Disadvantaged students get more help with bursaries
There will also be more initiatives to tackle long-term absenteeism such as a town-level coordinator
More help will be given to disadvantaged students to ensure their circumstances do not impede their education, the Ministry of Education (MOE) said yesterday.
The inter-agency Uplifting Pupils in Life and Inspiring Families Taskforce (Uplift) led by MOE will also introduce more community-based initiatives to tackle long-term absenteeism.
Starting this year, full-time Institute of Technical Education students enrolled in Nitec and Higher Nitec programmes on government bursaries will receive an annual cash bursary increment of between $50 and $200.
Students with a gross household income of up to $2,750 or per capita income of up to $690 will also have their tuition fees fully subsidised on top of the cash bursary they are receiving.
Second Education Minister Indranee Rajah, who spoke at MOE's Committee of Supply debate yesterday, said the enhancements to the bursaries and scholarships for full-time Nitec and Higher Nitec students will see MOE spending about $28 million a year, in addition to the $44 million more a year spent on enhanced bursaries for polytechnics and universities.
Ms Indranee added that MOE's Financial Assistance Scheme will also be enhanced, such as increasing the public transport subsidy from $10 to $15 a month for students and the meal subsidy for secondary school students from $2.50 a meal to $2.90 a meal from April.
Bursaries for pre-university students will also be enhanced.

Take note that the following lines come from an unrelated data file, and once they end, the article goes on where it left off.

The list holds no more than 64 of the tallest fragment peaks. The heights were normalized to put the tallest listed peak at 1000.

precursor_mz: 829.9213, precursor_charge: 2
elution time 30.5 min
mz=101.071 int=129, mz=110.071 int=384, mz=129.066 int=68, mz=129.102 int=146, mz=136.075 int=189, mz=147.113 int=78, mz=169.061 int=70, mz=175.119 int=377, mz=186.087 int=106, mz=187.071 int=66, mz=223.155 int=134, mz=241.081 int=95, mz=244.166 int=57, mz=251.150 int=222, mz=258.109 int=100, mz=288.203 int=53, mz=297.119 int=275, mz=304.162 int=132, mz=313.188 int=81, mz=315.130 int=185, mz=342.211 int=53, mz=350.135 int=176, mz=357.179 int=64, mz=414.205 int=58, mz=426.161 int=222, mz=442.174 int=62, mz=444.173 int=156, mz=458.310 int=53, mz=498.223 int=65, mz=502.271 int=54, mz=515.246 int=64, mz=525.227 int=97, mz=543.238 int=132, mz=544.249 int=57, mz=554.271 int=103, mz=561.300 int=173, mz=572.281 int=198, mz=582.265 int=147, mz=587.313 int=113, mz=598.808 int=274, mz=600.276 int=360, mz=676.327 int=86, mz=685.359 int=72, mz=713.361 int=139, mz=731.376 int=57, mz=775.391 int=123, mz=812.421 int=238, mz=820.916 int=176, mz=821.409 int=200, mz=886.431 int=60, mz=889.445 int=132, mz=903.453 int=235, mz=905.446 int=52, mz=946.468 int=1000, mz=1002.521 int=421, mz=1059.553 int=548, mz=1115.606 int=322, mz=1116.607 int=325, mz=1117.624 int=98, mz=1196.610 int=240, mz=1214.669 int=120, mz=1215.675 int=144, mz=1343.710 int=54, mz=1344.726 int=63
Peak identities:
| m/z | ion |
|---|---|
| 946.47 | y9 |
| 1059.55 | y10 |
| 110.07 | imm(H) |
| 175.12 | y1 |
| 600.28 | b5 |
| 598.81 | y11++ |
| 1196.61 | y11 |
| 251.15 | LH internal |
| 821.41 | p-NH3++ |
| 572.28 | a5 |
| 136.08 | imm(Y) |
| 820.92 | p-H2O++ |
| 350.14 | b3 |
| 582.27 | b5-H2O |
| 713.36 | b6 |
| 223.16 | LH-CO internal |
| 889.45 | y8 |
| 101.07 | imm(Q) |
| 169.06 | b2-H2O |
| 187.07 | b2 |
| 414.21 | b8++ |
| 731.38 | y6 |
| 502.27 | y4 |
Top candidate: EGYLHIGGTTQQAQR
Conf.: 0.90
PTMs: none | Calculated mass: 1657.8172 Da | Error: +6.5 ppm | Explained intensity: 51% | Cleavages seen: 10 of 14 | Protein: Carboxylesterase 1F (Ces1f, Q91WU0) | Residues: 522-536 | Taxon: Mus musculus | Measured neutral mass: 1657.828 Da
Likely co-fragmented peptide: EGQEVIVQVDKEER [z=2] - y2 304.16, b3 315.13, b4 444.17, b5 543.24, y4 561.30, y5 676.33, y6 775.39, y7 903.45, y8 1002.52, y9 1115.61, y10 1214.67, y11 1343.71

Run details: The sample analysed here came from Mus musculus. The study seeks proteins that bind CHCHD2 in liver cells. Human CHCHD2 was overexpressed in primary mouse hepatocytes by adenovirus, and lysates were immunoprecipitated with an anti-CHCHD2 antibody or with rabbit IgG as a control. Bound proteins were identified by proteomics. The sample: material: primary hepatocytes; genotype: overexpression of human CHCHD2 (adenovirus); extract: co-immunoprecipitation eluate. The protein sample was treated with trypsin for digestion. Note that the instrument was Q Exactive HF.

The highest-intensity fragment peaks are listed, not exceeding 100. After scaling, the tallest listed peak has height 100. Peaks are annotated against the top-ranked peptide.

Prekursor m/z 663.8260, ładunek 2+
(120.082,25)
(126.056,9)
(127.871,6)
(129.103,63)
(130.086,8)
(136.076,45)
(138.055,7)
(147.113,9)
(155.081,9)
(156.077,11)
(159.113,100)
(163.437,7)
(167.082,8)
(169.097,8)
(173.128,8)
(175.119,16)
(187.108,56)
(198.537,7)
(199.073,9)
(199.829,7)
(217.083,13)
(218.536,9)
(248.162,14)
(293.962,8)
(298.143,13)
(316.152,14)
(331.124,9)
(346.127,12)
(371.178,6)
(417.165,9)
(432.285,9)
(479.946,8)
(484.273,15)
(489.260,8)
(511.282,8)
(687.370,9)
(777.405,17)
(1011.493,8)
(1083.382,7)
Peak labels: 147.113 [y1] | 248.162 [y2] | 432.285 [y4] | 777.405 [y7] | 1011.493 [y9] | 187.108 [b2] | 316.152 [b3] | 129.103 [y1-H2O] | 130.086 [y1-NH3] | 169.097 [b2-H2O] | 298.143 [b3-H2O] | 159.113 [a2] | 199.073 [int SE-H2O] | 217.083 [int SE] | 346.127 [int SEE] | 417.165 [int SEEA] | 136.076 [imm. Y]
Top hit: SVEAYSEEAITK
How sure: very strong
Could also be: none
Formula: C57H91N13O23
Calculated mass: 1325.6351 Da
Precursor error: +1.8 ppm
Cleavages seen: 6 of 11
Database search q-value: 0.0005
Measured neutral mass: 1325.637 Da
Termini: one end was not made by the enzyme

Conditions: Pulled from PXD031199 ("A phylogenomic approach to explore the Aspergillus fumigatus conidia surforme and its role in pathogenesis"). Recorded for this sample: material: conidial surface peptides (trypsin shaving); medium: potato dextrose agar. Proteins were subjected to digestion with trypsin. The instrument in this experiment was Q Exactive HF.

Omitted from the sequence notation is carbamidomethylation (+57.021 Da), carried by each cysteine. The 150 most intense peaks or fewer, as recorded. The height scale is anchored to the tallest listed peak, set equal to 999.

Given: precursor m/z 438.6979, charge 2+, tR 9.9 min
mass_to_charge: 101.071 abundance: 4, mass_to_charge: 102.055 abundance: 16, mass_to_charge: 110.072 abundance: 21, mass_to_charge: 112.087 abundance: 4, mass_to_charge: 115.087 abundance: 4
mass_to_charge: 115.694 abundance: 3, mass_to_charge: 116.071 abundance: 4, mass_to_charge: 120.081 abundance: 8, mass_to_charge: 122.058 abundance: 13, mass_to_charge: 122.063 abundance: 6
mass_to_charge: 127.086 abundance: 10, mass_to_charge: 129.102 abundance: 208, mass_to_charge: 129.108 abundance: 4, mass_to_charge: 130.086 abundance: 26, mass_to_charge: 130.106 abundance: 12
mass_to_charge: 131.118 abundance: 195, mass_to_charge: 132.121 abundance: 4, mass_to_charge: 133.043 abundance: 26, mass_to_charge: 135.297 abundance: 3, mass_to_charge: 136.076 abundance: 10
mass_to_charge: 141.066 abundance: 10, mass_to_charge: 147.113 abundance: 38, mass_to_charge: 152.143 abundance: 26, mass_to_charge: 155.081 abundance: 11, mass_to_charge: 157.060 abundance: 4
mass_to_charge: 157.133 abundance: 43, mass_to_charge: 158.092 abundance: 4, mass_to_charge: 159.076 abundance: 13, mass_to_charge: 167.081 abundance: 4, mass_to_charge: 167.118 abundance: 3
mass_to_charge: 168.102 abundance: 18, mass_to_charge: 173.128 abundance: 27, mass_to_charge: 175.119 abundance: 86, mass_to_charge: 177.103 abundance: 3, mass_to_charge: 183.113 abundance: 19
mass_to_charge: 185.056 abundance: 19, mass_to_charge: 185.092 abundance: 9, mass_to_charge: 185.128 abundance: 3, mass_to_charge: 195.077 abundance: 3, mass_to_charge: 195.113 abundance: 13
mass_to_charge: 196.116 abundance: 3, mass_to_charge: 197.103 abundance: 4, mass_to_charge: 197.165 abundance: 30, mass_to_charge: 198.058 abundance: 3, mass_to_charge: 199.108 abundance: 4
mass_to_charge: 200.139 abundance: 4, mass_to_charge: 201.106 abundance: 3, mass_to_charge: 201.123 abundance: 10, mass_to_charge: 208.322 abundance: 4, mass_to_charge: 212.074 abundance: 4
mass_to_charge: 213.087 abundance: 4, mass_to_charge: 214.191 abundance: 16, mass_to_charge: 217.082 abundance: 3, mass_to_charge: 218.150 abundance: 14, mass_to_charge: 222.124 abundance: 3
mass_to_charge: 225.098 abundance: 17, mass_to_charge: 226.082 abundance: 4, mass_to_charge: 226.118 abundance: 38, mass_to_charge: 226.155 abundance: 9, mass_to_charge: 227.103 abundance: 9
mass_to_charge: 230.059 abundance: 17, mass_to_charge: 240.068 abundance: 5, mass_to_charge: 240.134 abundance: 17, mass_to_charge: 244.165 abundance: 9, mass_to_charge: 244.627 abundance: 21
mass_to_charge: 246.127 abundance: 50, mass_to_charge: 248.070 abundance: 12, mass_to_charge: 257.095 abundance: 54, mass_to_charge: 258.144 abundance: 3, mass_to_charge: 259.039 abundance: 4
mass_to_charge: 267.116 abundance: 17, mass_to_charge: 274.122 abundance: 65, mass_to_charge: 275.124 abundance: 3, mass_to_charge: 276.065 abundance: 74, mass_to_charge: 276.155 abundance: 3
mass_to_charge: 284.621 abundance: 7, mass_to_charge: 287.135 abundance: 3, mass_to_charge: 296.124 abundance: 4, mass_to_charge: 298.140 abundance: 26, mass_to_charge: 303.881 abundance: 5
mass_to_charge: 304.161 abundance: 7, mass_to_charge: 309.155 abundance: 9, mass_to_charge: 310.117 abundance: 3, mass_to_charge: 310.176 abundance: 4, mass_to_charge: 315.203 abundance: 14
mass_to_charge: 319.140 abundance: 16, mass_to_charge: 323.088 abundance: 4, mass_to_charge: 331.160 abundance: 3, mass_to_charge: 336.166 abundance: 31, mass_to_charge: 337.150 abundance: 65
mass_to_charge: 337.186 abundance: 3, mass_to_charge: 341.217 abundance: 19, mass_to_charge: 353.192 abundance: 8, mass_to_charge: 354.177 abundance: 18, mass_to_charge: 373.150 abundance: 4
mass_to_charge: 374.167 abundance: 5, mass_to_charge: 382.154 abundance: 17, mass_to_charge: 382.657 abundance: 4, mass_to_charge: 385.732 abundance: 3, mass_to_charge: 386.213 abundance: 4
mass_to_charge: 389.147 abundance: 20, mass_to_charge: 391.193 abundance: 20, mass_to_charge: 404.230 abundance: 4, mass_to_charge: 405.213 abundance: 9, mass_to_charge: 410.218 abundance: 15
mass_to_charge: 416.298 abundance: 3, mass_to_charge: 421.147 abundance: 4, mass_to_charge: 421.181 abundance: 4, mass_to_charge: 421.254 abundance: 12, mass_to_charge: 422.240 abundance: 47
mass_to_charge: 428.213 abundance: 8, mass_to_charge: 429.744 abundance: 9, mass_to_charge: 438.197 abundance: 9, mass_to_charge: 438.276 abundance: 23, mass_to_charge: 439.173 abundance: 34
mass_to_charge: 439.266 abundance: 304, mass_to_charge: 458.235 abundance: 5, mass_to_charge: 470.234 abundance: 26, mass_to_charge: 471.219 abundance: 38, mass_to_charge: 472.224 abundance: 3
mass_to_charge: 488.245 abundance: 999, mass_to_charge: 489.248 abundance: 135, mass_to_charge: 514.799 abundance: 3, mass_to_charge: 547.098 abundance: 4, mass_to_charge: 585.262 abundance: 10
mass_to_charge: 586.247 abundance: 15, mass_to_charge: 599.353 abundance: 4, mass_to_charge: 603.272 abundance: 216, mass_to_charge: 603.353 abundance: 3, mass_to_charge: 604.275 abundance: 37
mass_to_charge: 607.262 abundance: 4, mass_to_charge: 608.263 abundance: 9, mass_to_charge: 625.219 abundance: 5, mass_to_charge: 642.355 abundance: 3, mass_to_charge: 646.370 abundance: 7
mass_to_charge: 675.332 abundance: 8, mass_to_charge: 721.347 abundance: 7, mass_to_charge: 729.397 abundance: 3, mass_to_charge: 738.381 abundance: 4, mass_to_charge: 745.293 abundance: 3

Ms Indranee said: "Similar to last year, we expect around 52,000 students from the primary to pre-university levels to benefit from the enhancements. This will cost around $52 million each year, a 20 per cent increase from today."
She also said to tackle long-term absenteeism, Uplift has worked closely with the Ministry of Social and Family Development to introduce an Uplift town-level coordinator stationed in the social service offices in Woodlands, Kreta Ayer and Boon Lay.
Ms Indranee said the purpose is to "close (the) coordination gap", as schools and community organisations may not always know the support programmes available or which students or families need help.
The town-level coordinator will help to integrate both school-based and community-based support.
Schools with students who have attendance issues and other needs can be referred to the coordinator, who will then match the needs of the students and families to appropriate programmes and resources.
Ms Indranee said more than 300 students could benefit from this pilot programme from this year to 2022.
She said: "By improving coordination, we can set up protective factors around the students and their families faster, and address underlying causes of absenteeism earlier."